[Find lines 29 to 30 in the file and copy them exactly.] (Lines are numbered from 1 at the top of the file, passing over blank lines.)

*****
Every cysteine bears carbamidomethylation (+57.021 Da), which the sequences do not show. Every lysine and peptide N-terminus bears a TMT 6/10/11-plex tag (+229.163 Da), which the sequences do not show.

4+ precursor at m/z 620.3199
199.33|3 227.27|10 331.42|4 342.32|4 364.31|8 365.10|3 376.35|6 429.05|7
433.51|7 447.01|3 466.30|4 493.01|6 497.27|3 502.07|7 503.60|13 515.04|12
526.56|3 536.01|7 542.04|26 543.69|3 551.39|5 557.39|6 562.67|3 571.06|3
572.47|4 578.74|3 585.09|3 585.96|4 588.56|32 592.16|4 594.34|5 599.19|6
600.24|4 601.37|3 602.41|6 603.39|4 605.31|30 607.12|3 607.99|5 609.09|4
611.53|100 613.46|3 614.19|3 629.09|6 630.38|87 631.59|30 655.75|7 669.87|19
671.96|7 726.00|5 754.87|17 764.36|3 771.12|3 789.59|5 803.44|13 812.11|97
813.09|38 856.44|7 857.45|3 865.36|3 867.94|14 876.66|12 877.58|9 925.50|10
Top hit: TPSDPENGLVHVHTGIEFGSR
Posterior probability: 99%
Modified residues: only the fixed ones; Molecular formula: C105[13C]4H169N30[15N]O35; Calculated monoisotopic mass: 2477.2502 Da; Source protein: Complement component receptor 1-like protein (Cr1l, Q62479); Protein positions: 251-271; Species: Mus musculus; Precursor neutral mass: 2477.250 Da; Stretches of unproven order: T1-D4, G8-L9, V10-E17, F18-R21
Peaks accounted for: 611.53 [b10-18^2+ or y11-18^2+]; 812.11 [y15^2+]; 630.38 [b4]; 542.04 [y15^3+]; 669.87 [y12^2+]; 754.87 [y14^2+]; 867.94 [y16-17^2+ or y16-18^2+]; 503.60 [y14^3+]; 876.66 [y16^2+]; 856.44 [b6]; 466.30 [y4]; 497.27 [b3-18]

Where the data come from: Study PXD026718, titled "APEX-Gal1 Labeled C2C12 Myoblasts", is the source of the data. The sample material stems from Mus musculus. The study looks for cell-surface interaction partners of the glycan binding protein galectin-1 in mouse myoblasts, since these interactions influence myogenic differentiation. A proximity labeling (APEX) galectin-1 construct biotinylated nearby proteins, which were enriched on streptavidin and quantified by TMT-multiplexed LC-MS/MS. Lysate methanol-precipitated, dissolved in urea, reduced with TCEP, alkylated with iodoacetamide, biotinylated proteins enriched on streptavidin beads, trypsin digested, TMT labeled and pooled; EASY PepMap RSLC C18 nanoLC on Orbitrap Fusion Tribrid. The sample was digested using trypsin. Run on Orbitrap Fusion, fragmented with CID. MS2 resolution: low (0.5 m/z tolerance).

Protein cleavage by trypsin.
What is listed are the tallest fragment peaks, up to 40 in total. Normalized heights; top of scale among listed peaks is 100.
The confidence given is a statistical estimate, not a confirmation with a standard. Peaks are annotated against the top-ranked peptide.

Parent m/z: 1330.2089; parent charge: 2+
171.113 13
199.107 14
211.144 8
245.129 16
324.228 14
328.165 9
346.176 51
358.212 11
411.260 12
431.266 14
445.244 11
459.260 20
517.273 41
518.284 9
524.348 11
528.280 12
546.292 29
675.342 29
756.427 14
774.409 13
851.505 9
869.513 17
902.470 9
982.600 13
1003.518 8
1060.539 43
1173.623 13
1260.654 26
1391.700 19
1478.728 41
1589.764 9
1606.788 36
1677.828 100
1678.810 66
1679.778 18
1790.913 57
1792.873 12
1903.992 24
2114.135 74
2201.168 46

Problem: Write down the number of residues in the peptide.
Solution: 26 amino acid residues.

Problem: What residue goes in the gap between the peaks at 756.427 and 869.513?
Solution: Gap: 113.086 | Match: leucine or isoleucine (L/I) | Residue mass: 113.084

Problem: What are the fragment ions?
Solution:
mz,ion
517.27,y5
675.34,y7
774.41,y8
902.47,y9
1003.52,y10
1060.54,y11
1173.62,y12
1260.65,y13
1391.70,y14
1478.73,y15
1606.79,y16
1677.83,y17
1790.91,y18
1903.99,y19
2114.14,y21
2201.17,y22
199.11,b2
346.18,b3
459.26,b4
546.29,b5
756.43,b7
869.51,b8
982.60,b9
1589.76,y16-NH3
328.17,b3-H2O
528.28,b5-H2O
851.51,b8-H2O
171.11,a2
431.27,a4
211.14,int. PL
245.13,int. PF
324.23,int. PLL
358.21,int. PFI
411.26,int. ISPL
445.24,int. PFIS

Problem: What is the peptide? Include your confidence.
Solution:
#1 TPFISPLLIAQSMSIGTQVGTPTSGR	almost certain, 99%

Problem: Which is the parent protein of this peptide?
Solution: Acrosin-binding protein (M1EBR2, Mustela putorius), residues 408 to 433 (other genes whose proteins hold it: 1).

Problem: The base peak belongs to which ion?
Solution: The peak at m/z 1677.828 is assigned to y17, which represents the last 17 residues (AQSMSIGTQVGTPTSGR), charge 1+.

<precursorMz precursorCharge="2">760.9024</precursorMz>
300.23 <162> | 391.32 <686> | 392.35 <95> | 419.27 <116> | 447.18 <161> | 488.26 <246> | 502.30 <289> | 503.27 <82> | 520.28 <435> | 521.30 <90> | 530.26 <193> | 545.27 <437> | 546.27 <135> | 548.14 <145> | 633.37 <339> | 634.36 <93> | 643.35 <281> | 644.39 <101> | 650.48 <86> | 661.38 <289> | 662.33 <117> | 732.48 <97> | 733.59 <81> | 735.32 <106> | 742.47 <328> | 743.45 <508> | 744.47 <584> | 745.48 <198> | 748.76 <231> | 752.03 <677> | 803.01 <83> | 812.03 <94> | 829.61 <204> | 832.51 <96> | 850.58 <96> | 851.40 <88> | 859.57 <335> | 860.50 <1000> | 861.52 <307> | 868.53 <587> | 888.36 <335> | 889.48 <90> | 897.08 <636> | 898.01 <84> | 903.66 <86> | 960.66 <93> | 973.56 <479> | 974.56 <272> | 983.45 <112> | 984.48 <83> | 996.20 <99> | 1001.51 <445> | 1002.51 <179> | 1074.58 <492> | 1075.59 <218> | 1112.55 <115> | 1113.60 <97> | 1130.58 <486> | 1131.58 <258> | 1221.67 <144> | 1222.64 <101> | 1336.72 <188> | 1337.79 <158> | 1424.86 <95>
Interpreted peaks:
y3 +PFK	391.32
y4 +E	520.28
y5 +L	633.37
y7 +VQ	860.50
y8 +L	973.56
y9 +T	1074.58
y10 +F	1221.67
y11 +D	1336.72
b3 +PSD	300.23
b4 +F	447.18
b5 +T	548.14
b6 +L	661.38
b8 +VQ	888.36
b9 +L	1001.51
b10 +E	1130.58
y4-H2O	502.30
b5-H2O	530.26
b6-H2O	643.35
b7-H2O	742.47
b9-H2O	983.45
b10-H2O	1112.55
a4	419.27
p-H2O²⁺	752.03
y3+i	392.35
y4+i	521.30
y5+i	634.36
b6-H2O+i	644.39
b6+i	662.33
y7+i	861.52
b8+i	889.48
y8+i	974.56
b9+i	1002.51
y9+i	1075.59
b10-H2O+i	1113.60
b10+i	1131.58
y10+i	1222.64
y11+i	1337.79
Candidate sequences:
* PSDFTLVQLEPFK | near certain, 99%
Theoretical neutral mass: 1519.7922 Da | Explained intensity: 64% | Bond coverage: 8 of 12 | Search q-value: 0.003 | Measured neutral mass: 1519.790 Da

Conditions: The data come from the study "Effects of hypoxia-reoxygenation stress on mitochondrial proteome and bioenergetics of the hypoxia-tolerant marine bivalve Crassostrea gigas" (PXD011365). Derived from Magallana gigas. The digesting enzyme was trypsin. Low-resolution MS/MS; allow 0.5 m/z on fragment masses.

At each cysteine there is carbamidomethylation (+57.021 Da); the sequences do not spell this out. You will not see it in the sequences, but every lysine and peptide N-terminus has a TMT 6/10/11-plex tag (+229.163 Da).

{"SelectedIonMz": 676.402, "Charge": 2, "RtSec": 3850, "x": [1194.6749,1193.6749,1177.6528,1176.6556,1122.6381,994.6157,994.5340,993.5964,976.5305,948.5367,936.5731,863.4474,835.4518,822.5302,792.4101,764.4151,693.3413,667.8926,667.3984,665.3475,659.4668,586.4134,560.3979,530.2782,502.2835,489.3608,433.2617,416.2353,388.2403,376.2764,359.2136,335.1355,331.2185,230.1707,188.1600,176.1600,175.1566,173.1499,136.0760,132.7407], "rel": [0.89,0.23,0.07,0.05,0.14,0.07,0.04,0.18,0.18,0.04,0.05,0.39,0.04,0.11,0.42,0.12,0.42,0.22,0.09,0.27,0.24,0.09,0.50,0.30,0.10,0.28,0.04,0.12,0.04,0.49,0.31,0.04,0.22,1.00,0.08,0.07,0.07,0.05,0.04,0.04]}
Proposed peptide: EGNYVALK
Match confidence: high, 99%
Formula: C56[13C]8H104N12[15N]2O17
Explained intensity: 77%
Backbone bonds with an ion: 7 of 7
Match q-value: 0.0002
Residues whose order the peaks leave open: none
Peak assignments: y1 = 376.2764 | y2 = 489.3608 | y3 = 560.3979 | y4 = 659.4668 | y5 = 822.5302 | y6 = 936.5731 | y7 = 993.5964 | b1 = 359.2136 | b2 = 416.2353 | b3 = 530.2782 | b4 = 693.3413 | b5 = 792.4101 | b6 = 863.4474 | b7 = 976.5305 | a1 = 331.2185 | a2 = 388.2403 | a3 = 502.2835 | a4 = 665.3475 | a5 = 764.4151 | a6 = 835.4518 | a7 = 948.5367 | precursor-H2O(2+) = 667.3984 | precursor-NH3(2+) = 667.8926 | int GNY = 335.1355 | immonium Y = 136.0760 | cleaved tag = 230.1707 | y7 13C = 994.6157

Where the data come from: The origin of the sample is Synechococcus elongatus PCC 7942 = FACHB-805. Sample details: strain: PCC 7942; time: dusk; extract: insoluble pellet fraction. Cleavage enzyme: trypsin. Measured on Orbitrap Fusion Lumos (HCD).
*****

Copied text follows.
431.266 14
445.244 11